Analysts of international relations point out that the smaller nations are often placed in less advantageous position in joint development projects as against the bigger nations, which hold leverage in terms of capital and know-how. Since China holds ambition for monopoly in the East Sea and upholds its tactic of exploiting resources in others’ seas, countries concerned should stay alerted so as not to fall into the former’s ‘joint development’ trap. It is essential that the claimant states should insist on demanding China to respect their legitimate exclusive economic zones and continental shelves as described in the UNCLOS 1982, and only accept ‘joint development’ with the latter in overlapped or/and disputed areas in accordance with the UNCLOS 1982.

More than 30 years elapsed since the birth of ‘setting aside disputes and pursuing joint development’ policy, China has yet been able to implement the formula with any of its neighbors. Even the China-Japan agreement in principle on joint development failed to progress on substantive issues. Analysts believe that China has probably selected Brunei, a far smaller claimant state, to seek the first breakthrough in its ‘joint development’ policy. China has tapped its leverage of a major power to pressure Brunei into accepting the relevant elements in the Joint Communiqué.

One should not be surprised if China would employ those elements of the China-Brunei to seek endorsement for the ‘joint development’ formula and coerce other claimant states into accepting joint development projects within the scope of the former’s ‘cow’s tongue’ claim so as to assert its sovereignty over the area. China would also attempt to turn the undisputed seas of other claimant states into disputed ones for incremental control and domination of the East Sea.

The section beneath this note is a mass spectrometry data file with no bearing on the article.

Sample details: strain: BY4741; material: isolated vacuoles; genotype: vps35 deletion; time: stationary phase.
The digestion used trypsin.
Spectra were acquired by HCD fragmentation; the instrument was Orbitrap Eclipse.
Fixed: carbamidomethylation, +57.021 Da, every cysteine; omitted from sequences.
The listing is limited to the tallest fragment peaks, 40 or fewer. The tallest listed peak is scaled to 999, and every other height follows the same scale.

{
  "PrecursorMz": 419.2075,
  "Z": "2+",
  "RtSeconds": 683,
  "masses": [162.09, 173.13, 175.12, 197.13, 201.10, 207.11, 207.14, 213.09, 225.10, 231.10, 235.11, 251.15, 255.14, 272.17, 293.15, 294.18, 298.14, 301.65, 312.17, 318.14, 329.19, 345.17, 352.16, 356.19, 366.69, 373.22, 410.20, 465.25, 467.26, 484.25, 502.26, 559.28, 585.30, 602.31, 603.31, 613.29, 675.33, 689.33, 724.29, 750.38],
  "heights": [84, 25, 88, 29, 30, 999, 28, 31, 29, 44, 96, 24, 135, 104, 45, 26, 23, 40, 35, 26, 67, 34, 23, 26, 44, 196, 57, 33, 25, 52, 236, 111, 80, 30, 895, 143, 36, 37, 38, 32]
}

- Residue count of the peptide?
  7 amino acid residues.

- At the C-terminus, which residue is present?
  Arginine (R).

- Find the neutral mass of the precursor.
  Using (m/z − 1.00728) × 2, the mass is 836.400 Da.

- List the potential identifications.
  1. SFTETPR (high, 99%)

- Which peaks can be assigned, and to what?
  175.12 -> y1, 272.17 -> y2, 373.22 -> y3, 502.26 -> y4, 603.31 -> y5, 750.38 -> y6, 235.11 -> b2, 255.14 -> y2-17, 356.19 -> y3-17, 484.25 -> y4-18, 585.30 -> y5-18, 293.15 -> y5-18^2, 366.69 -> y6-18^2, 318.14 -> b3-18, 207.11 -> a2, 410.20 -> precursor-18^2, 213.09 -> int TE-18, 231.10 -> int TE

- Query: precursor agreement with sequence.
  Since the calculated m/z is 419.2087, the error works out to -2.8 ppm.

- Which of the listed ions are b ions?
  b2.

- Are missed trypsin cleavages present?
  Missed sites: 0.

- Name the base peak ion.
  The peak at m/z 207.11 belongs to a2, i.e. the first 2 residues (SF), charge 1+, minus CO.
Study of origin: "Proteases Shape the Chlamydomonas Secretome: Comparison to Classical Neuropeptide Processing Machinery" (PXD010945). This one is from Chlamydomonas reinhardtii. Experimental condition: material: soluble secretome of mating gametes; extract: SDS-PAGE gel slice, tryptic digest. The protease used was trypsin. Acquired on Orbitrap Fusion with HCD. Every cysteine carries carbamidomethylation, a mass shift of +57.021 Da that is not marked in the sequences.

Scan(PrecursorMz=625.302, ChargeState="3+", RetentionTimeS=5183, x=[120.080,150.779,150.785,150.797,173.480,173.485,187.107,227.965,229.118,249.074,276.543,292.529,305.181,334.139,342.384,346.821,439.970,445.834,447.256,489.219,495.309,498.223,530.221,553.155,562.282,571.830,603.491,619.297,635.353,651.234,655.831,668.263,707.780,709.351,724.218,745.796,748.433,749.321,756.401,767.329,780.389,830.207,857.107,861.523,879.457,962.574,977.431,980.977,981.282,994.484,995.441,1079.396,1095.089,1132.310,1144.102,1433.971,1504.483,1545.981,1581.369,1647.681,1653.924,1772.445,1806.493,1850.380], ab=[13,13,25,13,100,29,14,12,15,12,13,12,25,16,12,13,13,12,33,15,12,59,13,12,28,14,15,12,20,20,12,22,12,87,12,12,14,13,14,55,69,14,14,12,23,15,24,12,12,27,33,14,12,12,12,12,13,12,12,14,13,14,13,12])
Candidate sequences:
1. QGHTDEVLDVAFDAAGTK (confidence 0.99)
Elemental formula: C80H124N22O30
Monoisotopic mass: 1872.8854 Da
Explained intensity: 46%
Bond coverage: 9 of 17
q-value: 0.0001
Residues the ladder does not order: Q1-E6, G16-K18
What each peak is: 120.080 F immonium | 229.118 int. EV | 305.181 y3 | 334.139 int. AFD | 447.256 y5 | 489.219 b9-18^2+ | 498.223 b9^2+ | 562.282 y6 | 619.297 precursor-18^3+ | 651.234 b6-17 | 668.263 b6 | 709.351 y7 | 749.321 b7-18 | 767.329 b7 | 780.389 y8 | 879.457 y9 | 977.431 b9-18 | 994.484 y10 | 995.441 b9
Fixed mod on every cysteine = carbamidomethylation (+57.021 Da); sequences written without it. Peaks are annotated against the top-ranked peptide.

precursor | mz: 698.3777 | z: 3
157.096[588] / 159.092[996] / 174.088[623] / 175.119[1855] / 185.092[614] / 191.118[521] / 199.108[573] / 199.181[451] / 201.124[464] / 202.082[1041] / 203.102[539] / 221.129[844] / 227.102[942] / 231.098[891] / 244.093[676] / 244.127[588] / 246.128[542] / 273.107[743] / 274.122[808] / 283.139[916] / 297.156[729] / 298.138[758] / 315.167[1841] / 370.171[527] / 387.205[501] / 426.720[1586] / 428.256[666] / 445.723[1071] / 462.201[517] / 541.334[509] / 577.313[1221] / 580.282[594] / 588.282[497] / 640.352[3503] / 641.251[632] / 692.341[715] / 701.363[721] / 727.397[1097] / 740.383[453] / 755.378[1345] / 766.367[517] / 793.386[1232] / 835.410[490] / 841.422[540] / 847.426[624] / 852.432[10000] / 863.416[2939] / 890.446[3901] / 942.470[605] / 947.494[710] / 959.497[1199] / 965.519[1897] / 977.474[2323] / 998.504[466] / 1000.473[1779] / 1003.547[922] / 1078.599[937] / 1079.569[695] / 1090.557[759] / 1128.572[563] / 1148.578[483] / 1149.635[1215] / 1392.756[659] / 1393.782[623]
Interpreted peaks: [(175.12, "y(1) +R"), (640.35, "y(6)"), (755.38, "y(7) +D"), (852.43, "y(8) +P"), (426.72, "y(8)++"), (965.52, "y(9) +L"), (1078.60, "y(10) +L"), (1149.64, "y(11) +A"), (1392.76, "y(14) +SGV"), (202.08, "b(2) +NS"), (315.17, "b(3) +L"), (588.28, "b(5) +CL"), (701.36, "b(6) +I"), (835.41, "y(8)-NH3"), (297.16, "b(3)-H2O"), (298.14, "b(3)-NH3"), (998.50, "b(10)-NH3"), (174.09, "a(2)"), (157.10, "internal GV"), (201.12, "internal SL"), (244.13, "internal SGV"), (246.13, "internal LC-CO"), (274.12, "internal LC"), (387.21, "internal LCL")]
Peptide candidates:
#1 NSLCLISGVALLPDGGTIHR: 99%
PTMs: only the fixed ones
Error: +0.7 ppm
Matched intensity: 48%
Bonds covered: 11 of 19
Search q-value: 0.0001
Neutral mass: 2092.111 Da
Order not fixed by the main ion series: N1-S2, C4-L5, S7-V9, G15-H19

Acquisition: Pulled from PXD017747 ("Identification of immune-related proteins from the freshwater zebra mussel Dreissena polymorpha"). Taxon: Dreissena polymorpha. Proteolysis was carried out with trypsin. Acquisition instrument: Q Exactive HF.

The fact that China has managed to win Brunei’s agreement on supporting the cooperation of Chinese and Brunei enterprises in joint development of maritime oil and gas resources under the principles of equality, mutual benefit without prejudice to the position of the respective countries on the maritime rights and interest has enabled the former to kill two birds with one stone. One bird was to promote the implementation of the ‘setting aside the disputes and pursuing joint development’ policy propounded by Deng Xiaoping. The other bird was to prove with the international public that China could properly settle disputes bilaterally with its neighboring claimants. Brunei might have underestimated China’s calculations in incorporating those elements into the Joint Communiqué.

In conclusion, China’s formula of ‘setting aside disputes and pursuing joint development’ is by no means a provisional arrangement as provided for in the UNCLOS 1982. The formula is indeed a key component of China’s strategy to encroach on the seas of its neighbors towards domination in the East Sea, turning the country into a ‘maritime power’ to accomplish the ‘China Dream’. There is an extreme sinister side to this sophisticated plot of China that its neighbors should respond with a cool head. It is essential that other claimant states insist on refusing joint development in their exclusive economic zones and 200-nautical mile continental shelves as provided for in the UNCLOS 1982. That would effectively turn China’s irrational ‘cow’s tongue’ claim invalid.